The KLR650-A was unveiled in 1987, replacing the smaller KLR600 and becoming the monster of the Japanese dual sports. It had the latest technology of the time and hasn’t changed all that much over its 31 years of production. It is amazing to think that it’s production life spanned such a long time considering there hasn’t been anything else on the market that hasn’t evolved in its technology, looks, and parts.
The KLR650 has gone through a few evolutions, albeit minor ones with the biggest being an update in 2008 to the Plastics, Chassis, Engine, and Rotors. Mostly it was the same bike with updated looks.
Original Kawasaki KLR650-B Tengai Brochure
- More dirt-bike than adventure tourer; perfect if you are looking to go off the beaten path
- Less technology and more practical design (easier to work on or work with if you are stuck out in the bush).
- Cost/purchase price is light on the wallet, and so is the maintenance costs when comparing equivalent models of different manufacturers.
- Lots of aftermarket accessories, as well as stock OEM parts
- Steel double tube engine frame that allows a little bit of give for softening the bumps – and the way that the forks are designed to give more stability at higher speeds than dirtbikes and lots of room for some give on jumps.
- No ABS – offroad, you don’t want ABS to suddenly lock your rear tire on gravel – it’s better as it allows the rider to control which brake does what (as ABS isn’t ideal off-road).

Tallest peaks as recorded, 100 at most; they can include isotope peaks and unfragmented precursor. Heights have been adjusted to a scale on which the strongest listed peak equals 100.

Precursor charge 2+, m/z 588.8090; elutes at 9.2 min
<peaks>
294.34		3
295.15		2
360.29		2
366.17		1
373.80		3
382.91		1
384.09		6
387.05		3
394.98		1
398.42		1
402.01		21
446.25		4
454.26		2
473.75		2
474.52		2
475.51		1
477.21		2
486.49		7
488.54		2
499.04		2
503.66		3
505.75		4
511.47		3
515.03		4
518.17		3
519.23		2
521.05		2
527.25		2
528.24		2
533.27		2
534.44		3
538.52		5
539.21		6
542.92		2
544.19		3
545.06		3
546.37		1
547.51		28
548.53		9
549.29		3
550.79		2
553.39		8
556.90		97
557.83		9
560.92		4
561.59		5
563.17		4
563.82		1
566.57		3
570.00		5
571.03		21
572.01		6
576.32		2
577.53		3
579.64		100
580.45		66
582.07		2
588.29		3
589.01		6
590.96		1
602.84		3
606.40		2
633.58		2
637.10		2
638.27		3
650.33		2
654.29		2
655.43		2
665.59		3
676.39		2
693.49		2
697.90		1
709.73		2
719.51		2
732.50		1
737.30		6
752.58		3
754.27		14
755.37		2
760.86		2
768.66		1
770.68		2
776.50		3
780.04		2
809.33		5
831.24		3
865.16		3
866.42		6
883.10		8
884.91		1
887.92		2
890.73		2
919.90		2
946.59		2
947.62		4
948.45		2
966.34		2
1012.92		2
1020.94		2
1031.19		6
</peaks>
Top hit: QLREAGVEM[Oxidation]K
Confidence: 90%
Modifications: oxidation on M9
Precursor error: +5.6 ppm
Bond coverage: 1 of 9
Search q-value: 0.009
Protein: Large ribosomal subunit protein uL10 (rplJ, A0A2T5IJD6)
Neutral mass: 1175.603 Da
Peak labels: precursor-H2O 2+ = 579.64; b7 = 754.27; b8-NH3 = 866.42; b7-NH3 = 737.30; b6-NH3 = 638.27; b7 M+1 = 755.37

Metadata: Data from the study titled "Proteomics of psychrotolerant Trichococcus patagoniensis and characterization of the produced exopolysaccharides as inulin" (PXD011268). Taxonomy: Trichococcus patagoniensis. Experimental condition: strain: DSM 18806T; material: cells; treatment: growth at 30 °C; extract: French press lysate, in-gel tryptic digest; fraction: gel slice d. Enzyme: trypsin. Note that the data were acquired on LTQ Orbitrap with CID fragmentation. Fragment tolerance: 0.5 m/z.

- Carbureted (again, makes it easier to work on in the bushes).
- More torque in the bottom end, let’s face it – again something that’s needed when dealing with tricky off-road situations as well as getting away from surprised wildlife.
- CDI discharge system – as sometimes simpler is better to work with.
- Very old technology (which can be a pro or a con depending on what type of motorcycle enthusiast you are – 31 years of new and used parts available and easier for the backyard mechanic to work on due to the lack of technology).
- Soft suspension goes through oil faster than most, heavy (depending on what you are looking for).
- Doesn’t have the same power as some of its equivalents.
- Carbureted (you have to deal with a choke and proper jetting for the altitude you are riding at as power will vary between sea level and higher altitudes).
- Smaller windscreen with less wind protection on the highway.
- The electrical system wasn’t enough to handle more than the bike and some heated grips
Generations of KLR